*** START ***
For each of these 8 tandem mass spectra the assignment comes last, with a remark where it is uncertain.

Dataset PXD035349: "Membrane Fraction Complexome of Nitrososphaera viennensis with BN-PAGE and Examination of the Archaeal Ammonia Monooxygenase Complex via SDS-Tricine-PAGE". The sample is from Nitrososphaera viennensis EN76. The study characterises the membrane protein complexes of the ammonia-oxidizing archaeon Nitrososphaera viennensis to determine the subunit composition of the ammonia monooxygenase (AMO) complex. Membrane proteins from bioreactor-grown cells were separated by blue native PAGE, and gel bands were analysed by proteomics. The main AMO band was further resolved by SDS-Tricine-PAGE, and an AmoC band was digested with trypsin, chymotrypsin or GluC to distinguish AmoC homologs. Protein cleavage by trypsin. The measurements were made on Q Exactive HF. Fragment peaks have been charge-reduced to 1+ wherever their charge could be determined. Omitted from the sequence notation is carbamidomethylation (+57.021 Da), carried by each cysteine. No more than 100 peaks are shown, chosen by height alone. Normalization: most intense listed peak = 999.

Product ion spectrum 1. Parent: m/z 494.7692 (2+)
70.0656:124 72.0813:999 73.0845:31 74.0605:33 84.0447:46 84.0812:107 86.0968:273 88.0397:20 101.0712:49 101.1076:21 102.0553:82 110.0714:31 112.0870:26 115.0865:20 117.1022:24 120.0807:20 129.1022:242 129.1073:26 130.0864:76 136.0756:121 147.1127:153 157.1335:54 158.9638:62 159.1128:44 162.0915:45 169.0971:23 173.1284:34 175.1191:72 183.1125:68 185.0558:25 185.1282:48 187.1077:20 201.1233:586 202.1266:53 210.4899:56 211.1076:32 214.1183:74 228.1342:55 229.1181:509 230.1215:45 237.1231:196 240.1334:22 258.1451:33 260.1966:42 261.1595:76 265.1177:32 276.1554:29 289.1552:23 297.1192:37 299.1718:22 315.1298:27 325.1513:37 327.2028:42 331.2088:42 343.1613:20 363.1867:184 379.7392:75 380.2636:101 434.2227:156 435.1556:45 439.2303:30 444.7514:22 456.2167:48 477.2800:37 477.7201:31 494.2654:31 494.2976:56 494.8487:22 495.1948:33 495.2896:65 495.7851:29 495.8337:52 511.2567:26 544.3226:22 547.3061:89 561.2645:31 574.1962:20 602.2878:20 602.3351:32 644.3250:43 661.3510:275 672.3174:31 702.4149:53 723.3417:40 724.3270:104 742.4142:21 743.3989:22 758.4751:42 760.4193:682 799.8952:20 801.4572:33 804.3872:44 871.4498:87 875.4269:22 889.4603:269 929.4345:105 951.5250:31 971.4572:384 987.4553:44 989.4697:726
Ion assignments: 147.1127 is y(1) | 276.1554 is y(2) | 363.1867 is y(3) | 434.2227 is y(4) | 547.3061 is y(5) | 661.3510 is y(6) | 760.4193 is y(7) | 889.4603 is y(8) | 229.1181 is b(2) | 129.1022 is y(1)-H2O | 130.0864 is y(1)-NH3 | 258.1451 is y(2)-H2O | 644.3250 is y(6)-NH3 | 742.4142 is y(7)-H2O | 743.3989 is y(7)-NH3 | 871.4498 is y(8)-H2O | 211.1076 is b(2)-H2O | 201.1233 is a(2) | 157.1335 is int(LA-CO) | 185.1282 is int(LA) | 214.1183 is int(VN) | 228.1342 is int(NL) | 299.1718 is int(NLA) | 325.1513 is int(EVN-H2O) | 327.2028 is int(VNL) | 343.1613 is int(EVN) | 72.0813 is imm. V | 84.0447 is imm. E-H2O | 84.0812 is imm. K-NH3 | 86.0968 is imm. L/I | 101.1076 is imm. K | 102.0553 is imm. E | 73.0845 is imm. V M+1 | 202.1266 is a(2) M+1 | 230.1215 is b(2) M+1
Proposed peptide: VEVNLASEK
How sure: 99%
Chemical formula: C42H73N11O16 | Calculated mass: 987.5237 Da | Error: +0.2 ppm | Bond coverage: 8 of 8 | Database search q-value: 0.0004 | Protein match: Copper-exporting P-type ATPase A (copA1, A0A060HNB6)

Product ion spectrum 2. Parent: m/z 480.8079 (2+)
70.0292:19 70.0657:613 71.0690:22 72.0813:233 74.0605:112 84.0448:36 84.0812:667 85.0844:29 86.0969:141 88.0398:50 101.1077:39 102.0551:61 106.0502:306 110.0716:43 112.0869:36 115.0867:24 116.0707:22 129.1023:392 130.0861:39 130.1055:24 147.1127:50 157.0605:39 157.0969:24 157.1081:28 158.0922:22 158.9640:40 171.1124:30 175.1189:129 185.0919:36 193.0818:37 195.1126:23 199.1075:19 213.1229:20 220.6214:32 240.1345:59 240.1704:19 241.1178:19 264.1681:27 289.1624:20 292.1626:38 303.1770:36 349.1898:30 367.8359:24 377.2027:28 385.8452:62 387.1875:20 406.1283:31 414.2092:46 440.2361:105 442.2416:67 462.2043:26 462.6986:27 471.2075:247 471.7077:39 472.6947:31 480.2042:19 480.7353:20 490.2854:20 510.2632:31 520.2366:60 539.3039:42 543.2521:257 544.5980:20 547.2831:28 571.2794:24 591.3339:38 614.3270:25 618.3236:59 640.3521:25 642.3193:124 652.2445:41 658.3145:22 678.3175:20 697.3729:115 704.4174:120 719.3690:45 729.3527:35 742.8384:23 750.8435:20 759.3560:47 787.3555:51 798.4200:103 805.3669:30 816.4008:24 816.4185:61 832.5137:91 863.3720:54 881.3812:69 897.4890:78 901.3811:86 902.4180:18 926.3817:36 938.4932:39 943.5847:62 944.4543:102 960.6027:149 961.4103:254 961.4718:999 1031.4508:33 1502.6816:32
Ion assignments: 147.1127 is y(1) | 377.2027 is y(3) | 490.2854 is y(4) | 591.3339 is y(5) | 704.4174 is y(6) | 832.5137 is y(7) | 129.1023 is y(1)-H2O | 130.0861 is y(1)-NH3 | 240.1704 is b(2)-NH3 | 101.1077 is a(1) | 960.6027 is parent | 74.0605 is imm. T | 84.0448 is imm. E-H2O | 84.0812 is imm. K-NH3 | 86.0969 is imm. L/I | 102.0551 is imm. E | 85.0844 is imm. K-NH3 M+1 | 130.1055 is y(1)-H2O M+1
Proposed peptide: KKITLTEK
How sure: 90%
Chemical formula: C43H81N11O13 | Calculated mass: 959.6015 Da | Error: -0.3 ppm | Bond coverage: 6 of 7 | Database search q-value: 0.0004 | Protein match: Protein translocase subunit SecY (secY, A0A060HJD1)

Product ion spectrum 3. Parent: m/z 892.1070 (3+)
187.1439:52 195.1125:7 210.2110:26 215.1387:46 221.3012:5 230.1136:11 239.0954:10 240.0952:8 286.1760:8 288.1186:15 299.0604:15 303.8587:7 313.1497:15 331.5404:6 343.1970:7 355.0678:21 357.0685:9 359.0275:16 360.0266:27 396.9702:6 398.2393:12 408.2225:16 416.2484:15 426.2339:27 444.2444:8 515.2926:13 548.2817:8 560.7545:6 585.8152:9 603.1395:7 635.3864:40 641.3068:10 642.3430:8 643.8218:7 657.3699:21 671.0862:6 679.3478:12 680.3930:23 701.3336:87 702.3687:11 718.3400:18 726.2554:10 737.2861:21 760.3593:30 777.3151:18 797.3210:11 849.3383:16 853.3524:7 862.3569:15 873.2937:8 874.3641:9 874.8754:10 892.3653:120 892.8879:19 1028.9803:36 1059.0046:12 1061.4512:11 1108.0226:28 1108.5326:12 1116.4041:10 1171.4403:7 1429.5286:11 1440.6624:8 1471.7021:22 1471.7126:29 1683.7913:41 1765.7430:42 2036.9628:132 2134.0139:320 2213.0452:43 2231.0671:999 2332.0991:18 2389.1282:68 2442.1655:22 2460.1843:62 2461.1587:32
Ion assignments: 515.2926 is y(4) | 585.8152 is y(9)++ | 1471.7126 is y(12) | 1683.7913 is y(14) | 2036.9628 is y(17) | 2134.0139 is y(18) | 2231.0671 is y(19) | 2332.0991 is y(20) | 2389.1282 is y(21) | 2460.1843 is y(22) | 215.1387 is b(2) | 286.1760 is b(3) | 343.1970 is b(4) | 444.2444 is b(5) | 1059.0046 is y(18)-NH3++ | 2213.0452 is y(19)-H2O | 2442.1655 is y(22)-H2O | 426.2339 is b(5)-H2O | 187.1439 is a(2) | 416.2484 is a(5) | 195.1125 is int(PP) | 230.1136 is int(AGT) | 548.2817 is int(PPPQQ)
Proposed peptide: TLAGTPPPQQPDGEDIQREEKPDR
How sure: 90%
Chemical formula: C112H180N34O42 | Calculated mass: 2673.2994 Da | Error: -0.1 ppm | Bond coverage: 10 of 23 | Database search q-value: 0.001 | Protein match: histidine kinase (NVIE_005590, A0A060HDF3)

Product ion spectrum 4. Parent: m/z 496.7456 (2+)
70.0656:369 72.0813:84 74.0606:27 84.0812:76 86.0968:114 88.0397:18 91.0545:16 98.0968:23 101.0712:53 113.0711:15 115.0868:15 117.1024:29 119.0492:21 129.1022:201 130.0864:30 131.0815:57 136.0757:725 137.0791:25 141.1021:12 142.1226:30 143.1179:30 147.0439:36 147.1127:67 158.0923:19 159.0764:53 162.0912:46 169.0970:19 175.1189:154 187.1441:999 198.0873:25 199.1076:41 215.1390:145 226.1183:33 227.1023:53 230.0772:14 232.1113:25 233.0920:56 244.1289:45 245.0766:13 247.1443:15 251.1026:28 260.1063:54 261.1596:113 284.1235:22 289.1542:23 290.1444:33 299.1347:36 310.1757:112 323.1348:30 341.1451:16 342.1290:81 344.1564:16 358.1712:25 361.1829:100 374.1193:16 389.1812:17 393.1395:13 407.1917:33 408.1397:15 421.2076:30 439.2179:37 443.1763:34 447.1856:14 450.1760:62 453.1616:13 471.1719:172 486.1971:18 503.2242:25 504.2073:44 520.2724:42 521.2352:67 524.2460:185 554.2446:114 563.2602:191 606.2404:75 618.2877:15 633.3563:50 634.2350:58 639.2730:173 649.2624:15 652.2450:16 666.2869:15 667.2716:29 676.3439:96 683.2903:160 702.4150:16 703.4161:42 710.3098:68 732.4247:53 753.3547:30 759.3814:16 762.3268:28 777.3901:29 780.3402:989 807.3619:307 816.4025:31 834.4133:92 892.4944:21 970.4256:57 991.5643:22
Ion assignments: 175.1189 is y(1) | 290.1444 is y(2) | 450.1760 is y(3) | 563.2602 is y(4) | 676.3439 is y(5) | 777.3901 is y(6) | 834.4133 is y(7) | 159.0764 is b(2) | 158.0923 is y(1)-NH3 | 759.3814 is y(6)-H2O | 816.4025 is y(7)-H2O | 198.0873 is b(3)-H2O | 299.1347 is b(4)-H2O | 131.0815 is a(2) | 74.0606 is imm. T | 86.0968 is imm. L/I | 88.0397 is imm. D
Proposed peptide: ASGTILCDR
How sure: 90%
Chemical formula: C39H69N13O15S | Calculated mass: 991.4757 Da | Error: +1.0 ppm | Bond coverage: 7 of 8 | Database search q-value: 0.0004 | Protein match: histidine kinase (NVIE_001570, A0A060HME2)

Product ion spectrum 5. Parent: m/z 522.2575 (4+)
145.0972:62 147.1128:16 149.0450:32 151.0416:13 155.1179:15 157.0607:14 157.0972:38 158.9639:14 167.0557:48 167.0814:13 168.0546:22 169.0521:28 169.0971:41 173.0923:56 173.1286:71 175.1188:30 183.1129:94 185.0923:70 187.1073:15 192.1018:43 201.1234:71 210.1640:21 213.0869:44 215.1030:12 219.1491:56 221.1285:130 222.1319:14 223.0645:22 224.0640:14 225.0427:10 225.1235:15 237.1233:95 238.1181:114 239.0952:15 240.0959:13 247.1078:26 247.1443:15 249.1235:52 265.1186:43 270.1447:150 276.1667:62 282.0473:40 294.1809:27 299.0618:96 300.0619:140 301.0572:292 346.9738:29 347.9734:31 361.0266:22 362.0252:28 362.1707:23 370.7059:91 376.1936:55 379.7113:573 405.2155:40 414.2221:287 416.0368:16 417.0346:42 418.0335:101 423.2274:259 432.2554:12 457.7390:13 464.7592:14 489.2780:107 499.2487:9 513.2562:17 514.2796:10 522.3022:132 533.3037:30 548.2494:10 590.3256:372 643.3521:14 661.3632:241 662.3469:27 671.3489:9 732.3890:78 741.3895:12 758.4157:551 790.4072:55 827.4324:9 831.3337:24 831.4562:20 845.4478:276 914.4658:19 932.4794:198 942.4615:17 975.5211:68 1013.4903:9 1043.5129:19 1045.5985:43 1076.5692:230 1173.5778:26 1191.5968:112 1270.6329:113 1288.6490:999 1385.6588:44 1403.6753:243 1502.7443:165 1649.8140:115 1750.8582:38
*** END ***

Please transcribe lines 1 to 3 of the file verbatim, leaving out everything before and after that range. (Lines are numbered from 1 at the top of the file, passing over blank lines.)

For each of these 8 tandem mass spectra the assignment comes last, with a remark where it is uncertain.

Dataset PXD035349: "Membrane Fraction Complexome of Nitrososphaera viennensis with BN-PAGE and Examination of the Archaeal Ammonia Monooxygenase Complex via SDS-Tricine-PAGE". The sample is from Nitrososphaera viennensis EN76. The study characterises the membrane protein complexes of the ammonia-oxidizing archaeon Nitrososphaera viennensis to determine the subunit composition of the ammonia monooxygenase (AMO) complex. Membrane proteins from bioreactor-grown cells were separated by blue native PAGE, and gel bands were analysed by proteomics. The main AMO band was further resolved by SDS-Tricine-PAGE, and an AmoC band was digested with trypsin, chymotrypsin or GluC to distinguish AmoC homologs. Protein cleavage by trypsin. The measurements were made on Q Exactive HF. Fragment peaks have been charge-reduced to 1+ wherever their charge could be determined. Omitted from the sequence notation is carbamidomethylation (+57.021 Da), carried by each cysteine. No more than 100 peaks are shown, chosen by height alone. Normalization: most intense listed peak = 999.

Product ion spectrum 1. Parent: m/z 494.7692 (2+)